Problem: Estimate the area of Texas, in square miles, given the following map and the indicated scale. We will use the same map and scale in miles on the subsequent problems.
How might we estimate the area of this irregular shape? If you have a proposal, write down the procedure and carry through to get an estimate.
Some examples that have come up.
A. Take a string and lay it along the outline. Then when completed, measure the string, divide by 4, and square the get an estimate of the area.
B. Move the string until it forms a circle and then find the area of that.
C. Find the smallest rectangle that includes all of the map, take the largest rectangle that fits entirely within the state and take the average of the areas.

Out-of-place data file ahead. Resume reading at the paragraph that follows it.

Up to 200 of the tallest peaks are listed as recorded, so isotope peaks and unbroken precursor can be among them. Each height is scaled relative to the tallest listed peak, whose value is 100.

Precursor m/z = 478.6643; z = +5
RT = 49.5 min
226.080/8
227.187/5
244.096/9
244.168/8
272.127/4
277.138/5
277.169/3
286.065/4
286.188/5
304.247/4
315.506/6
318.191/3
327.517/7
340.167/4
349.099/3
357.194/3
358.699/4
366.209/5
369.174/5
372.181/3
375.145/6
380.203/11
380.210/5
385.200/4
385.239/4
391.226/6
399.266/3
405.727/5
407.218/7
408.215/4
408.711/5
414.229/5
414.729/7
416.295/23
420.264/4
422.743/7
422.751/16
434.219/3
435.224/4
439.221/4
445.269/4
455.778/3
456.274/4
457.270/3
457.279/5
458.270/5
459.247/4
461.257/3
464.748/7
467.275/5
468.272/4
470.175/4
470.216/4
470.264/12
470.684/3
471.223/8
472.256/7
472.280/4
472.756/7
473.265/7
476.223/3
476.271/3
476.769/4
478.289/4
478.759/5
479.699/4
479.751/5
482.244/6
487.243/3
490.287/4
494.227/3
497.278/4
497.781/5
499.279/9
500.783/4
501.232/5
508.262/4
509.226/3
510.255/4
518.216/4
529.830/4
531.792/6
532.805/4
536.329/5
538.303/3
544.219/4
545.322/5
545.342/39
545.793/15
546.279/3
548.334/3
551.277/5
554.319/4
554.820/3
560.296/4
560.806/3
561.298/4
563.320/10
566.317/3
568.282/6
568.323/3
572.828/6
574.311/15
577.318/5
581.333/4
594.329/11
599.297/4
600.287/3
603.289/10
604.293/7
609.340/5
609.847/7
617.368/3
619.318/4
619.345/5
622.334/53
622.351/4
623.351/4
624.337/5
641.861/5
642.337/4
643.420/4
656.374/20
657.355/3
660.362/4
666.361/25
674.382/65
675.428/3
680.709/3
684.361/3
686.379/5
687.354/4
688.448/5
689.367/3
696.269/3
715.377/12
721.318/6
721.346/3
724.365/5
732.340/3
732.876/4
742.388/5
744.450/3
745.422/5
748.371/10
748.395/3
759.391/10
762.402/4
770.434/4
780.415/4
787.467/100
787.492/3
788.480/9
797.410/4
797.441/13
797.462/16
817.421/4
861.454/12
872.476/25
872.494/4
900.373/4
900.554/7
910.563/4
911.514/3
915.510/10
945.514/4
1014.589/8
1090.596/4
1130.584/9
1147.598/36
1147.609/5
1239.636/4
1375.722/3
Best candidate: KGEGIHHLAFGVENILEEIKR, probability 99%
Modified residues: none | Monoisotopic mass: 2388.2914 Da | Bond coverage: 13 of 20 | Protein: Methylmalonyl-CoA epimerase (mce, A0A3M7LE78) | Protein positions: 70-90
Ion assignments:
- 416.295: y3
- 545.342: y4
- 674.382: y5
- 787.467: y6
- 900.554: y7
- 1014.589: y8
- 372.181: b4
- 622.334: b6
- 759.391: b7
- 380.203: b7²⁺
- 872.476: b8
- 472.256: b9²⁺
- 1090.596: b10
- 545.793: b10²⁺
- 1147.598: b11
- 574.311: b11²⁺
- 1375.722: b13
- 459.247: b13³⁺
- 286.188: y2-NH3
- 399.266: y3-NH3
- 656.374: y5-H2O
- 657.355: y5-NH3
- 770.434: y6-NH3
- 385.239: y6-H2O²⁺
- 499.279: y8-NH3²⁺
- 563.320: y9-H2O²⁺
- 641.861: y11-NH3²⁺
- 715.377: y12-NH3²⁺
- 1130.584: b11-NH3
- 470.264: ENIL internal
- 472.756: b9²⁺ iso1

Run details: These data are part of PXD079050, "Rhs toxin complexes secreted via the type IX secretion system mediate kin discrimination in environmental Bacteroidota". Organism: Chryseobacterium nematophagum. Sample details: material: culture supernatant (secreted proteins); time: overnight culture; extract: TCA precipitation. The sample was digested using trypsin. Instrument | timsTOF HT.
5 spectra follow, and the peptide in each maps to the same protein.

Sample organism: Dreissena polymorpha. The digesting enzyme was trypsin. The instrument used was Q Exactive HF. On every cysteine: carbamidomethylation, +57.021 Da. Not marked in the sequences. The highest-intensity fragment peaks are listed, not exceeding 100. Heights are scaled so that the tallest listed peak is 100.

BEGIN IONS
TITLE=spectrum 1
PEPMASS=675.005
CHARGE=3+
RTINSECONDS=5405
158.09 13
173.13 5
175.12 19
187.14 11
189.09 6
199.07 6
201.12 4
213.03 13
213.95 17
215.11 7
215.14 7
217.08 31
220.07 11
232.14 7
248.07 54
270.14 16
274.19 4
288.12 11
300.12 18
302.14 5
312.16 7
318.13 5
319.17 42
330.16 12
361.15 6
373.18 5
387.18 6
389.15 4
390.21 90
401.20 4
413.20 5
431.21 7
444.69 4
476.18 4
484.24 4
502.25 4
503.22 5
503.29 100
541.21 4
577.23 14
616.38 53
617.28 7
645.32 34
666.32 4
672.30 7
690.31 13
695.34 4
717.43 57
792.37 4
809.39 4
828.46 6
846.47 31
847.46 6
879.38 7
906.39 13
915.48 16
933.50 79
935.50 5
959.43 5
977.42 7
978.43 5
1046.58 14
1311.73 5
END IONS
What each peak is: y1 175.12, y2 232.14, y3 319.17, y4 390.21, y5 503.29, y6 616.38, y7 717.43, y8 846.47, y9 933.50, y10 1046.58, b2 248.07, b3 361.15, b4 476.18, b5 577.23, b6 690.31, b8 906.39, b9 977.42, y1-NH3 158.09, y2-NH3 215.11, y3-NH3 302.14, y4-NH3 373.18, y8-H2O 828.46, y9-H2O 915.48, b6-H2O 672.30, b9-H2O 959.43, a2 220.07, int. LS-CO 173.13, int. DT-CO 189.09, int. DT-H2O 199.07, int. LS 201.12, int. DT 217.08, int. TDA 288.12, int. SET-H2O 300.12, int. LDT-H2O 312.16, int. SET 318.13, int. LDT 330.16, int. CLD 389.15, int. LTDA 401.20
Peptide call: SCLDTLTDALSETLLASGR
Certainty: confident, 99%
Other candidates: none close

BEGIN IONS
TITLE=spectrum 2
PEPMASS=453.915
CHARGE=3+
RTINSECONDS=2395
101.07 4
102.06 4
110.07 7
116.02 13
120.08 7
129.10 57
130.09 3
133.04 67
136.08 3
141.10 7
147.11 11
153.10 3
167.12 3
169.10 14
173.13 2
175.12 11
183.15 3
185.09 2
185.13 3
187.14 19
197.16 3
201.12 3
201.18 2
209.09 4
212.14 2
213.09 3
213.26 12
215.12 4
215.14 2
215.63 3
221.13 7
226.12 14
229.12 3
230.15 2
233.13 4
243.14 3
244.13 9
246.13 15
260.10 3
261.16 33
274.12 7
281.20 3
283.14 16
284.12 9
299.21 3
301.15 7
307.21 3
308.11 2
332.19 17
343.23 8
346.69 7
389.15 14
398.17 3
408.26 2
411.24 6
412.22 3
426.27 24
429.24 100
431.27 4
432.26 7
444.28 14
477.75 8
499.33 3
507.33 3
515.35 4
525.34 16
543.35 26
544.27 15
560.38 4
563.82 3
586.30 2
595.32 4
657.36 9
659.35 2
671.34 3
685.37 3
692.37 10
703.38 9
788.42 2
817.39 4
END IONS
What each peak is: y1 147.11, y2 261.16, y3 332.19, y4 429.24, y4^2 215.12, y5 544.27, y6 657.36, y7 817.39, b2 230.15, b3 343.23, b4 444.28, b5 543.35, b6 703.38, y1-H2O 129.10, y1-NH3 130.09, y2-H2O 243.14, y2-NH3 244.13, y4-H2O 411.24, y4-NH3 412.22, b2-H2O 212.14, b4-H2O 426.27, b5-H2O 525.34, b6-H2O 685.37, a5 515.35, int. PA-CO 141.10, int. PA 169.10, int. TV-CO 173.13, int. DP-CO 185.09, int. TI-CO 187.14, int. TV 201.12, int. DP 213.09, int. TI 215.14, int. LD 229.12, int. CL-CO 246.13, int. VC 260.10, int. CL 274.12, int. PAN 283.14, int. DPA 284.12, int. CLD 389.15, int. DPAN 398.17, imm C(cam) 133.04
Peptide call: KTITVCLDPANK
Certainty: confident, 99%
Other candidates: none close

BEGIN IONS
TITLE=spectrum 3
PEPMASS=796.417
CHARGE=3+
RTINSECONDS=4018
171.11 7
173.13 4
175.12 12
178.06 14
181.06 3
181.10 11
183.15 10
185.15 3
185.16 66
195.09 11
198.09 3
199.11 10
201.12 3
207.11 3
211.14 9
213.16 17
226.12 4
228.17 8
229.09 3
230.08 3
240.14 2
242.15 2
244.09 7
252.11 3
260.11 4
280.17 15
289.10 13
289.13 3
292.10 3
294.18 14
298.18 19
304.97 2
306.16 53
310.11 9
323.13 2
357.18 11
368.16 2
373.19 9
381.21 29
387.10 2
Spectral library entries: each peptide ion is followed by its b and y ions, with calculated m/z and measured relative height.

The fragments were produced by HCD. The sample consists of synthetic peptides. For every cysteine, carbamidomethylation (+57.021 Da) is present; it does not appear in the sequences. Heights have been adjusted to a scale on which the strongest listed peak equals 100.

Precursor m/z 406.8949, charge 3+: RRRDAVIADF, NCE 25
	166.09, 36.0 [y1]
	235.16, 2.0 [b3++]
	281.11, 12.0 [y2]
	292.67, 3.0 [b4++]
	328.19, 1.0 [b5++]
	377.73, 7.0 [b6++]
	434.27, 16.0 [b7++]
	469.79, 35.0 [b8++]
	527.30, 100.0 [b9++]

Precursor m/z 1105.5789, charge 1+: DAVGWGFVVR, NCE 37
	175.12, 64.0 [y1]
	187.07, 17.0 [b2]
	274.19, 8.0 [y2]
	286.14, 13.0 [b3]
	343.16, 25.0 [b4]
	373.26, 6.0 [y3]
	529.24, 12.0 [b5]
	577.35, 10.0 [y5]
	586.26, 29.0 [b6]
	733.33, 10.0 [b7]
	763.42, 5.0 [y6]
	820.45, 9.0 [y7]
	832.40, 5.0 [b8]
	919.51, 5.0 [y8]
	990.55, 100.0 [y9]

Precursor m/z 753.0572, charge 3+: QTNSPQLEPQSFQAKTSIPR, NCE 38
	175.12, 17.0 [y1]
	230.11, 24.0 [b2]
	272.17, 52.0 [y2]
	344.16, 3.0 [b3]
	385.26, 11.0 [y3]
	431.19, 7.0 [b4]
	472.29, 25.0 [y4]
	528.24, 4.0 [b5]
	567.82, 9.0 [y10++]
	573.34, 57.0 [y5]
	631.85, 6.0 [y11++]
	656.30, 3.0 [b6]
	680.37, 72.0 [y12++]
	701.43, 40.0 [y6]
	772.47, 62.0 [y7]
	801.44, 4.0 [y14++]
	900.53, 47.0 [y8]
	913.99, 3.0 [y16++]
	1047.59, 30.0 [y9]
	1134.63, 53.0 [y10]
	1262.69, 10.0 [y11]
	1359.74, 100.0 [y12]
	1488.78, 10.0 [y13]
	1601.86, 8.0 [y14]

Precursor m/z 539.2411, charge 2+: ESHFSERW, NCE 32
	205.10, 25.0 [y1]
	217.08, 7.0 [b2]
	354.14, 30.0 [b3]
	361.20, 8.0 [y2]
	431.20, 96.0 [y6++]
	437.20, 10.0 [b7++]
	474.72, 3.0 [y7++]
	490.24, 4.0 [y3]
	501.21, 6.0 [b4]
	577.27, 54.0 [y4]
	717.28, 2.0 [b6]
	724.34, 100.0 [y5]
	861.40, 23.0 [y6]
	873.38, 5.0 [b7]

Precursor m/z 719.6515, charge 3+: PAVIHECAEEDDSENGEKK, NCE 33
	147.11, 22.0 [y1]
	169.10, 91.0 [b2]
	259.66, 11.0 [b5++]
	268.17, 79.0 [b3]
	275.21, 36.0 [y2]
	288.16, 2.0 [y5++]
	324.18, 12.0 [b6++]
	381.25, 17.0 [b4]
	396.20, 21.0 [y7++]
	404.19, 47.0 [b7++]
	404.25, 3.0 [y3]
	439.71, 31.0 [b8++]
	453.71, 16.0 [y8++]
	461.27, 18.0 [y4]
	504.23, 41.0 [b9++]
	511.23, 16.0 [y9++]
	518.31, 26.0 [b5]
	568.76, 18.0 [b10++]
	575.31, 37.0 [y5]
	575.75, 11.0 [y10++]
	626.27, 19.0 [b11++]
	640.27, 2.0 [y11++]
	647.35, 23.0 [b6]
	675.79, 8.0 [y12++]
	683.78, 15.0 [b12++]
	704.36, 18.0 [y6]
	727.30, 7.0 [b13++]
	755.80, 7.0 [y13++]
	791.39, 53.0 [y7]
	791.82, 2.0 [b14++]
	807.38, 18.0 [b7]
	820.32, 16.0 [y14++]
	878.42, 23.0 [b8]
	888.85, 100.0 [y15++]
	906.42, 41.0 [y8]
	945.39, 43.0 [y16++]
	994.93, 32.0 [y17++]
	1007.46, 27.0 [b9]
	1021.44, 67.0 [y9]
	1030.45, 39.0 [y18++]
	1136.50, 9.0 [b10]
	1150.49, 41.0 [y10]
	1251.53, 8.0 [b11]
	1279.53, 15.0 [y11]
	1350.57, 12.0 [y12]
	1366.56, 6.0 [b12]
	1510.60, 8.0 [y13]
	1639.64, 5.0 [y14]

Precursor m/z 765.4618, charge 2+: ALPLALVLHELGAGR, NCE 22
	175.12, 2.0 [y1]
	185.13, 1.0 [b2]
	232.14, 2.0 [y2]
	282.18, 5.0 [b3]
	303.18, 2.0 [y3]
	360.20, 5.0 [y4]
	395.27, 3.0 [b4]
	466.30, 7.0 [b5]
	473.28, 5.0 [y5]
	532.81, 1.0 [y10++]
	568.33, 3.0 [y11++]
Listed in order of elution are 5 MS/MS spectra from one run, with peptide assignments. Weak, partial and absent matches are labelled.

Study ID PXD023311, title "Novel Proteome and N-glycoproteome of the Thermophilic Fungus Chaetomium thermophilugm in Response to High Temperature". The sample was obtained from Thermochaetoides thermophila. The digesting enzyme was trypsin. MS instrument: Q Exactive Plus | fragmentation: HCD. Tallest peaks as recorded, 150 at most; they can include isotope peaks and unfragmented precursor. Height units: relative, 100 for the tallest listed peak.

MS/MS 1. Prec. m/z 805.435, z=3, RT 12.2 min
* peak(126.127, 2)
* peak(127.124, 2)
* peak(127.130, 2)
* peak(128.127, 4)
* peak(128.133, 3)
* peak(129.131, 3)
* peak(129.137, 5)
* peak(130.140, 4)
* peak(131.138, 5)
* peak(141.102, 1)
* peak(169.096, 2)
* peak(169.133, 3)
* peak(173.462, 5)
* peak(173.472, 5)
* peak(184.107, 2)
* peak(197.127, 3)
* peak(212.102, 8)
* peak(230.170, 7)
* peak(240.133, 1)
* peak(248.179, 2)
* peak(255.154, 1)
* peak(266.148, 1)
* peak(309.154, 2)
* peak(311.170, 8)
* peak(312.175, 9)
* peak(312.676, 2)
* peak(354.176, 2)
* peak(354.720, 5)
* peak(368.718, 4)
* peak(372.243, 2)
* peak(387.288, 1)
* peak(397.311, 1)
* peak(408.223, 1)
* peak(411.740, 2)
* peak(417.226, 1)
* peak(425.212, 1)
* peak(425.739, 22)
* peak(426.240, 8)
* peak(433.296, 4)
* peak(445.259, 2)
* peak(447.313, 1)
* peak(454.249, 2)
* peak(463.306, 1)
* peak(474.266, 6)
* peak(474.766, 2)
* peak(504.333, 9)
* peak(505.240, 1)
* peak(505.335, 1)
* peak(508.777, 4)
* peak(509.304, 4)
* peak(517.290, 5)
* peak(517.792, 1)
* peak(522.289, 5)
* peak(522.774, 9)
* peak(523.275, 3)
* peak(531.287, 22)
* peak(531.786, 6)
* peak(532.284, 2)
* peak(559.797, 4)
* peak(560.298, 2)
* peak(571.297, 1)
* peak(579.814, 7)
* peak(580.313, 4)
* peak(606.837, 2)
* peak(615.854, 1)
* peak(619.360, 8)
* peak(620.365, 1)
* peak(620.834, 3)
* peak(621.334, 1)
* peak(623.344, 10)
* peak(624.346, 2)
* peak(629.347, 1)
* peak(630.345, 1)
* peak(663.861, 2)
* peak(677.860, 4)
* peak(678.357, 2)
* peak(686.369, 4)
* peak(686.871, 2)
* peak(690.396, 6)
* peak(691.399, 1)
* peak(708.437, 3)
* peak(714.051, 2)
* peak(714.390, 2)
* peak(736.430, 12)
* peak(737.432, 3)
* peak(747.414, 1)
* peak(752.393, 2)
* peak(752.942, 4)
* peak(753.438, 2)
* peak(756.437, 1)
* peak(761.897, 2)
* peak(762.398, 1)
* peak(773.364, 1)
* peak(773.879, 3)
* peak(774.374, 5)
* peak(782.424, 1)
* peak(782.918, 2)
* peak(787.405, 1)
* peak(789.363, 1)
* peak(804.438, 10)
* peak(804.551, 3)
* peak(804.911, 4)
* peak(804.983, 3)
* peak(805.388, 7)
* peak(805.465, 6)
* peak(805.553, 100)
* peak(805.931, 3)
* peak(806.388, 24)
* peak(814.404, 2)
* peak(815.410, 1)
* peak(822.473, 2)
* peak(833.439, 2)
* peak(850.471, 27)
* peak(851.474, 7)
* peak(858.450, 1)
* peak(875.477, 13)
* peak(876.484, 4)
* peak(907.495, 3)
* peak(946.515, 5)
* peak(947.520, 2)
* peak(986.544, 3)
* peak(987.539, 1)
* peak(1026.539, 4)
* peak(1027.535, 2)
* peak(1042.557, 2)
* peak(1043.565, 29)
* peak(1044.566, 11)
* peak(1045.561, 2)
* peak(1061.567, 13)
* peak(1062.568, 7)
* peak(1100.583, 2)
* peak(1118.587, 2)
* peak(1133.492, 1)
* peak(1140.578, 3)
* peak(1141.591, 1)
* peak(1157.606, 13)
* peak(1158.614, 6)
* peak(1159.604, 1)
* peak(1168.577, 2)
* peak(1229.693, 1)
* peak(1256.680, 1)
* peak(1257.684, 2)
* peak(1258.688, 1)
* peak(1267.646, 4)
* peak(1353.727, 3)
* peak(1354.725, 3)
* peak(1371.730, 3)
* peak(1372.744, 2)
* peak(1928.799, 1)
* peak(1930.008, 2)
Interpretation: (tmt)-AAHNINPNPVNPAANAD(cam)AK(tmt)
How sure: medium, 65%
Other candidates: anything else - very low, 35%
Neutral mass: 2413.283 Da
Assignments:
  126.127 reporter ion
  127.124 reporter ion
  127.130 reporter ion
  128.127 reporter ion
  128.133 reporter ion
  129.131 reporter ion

D. Same as C, but with circles.
E. Cover the map with a grid and count the squares on the grid . . .
F. Same as E, but count those entirely within the map, count those on the border, and . . . like we did in grade school . . .
Each of these provides an opportunity (and a need) for clarifying some ideas about area and about estimates of area. Each provide an opportunity for questions such as
a. Why is his a reasonable estimate?
b. Would the procedure work for the map of another state? For example, would the perimeter stuff work as well for California?
c. How would you change your procedure to get a better estimate?
Suggestion F, of course has been a part of elementary school textbooks for years and different variations of it are intended to obtain an inner measure and an outer measure and estimate the area of the irregular shape by the arithmetic mean of the inner area and the outer area. More precision could come from using a finer grid. Each unit square is 60 miles on each side.
The strategy of inner and outer rectangles is illustrated by the following. It has the drawback of no obvious way to improve the estimate. In this case it is pretty clear that this procedure would produce an overextimate.